Fracking in California
In the last decade, oil companies have turned their attention to the Monterey Shale formation and are using fracking and other increasingly extreme measures to access California's remaining oil and gas reserves.   Read more.
In order to extract California's remaining fossil fuel reserves, the oil industry is experimenting with a number of new techniques that rely on proppants, corrosive acids and other potentially lethal chemicals.   Read more.
Fracking uses hundreds of chemicals, including endocrine disrupters and hydrofluoric acid, many of which can have serious negative health effects, including infertility, birth defects and cancer.   Read more.
Accidents that occur during the transport of crude oil and the dangerous chemicals used in fracking are just one of many threats to the safety of workers and nearby communities.   Read more.
Recent analysis of oil industry data reveals that projections of oil production in the Monterey Shale formation are highly overstated. The data raises questions about whether increased oil production will create jobs or help California's economy.   Read more.
California oil fields generate far more wastewater than oil and gas. This wastewater can be dangerous, as it often contains toxins, high salt content and traces of radioactive material.   Read more.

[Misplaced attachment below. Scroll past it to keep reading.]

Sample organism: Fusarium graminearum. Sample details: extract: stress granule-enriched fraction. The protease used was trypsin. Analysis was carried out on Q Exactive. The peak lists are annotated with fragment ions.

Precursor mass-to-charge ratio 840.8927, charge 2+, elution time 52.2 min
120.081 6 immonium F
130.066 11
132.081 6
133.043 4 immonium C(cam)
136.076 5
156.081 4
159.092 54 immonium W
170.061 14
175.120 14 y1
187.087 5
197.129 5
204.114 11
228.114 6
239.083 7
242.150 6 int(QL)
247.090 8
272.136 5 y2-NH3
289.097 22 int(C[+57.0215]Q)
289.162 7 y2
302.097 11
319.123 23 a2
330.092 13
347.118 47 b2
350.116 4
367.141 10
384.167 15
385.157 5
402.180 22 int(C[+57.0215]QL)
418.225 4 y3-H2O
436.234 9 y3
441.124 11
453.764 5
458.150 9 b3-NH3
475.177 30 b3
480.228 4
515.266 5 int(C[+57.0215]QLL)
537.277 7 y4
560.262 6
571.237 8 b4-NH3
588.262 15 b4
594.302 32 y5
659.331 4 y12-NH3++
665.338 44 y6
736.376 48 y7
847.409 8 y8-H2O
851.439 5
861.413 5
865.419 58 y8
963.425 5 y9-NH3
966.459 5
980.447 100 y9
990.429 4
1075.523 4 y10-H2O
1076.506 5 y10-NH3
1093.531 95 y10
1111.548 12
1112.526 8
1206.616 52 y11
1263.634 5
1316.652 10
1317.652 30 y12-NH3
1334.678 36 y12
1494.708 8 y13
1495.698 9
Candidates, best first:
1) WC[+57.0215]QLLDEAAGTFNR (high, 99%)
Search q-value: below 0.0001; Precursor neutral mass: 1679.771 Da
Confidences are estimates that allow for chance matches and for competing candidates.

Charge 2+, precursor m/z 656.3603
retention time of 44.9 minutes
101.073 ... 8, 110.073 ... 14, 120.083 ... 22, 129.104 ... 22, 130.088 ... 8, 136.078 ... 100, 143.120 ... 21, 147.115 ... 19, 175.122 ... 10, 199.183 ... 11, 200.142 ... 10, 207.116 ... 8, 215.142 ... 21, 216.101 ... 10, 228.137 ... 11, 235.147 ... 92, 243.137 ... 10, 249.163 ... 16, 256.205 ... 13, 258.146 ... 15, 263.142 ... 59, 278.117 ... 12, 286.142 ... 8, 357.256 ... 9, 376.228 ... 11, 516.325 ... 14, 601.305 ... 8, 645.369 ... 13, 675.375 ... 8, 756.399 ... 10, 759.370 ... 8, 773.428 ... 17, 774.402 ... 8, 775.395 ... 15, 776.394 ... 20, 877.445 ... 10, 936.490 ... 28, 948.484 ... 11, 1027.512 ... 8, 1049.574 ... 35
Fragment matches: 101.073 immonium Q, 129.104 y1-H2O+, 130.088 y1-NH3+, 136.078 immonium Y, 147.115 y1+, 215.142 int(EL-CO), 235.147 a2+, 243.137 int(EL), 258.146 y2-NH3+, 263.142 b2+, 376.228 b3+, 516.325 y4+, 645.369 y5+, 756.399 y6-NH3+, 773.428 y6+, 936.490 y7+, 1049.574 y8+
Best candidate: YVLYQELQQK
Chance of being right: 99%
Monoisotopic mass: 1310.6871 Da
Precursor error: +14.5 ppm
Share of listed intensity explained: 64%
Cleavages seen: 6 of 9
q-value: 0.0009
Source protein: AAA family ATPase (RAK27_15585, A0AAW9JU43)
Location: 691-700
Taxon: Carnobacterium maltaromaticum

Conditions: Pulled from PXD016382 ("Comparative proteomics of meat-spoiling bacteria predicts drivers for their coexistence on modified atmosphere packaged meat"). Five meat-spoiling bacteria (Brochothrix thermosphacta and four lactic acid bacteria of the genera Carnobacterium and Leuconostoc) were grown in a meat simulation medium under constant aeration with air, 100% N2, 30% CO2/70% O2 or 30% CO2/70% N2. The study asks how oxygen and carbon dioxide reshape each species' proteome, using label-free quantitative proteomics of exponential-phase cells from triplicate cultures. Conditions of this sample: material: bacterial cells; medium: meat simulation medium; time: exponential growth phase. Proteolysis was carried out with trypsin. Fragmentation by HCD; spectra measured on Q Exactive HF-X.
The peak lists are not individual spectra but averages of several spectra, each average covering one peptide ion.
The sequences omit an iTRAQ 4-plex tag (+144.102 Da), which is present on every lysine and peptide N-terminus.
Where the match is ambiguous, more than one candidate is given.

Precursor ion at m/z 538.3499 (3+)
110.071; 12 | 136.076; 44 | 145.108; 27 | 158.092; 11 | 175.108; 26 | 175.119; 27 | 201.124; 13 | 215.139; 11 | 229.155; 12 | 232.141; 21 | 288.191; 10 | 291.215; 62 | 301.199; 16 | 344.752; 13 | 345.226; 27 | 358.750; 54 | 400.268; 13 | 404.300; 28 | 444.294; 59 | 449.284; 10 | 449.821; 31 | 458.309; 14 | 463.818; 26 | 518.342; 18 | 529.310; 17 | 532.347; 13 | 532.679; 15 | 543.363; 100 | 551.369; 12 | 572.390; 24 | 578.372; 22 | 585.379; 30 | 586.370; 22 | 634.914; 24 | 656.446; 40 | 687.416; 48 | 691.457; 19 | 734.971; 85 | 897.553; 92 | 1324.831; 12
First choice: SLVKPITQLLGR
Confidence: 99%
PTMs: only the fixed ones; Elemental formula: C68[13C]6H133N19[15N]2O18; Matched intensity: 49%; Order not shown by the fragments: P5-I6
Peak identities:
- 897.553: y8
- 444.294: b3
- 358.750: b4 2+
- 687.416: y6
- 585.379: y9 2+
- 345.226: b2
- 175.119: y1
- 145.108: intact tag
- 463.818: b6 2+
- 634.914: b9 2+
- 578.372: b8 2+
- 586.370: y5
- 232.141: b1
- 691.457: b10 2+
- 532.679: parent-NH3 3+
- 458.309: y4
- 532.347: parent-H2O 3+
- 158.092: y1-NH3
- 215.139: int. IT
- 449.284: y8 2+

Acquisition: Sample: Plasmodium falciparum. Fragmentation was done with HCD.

There is extensive research showing that the injection of large volumes of fluid deep into the earth the can destabilize fault lines and trigger man-made earthquakes.   Read more.
California's remaining oil reserves contain some of the heaviest, most carbon intensive oil on the planet. Producing and refining this oil is expected to dramatically increase California's carbon emissions.   Read more.
The Monterey Shale formation lies directly beneath some of California's most productive farmland and critical water sources. Extracting oil from this formation carries serious risks for soil and water contamination.   Read more.

Fracking Press Clips: Thursday, July 24, 2014

Today’s Top Stories:

A majority of Californians (54%) oppose the increased use of fracking, according to a new poll by the Public Policy Institute of California. KQED

California News

Drought Becomes Top Environmental Priority for Californians
Drought has moved to the top of the list in the latest survey of Californians’ environmental worries. In a statewide poll conducted during the second week of July, more than a third of respondents (35 percent) cited water supply and drought as “the most important environmental issue facing California today.” That more than doubled the second most popular response, which was air pollution.

California regulators visit Salinas to pitch draft fracking rules, county pushes back.
Monterey County Weekly
Add it to the list along with politics and religion: Fracking, and how to regulate it, is perhaps too divisive a subject for polite dinner conversation.

Feds Propose New Safety Rules for Oil Trains
KQED Science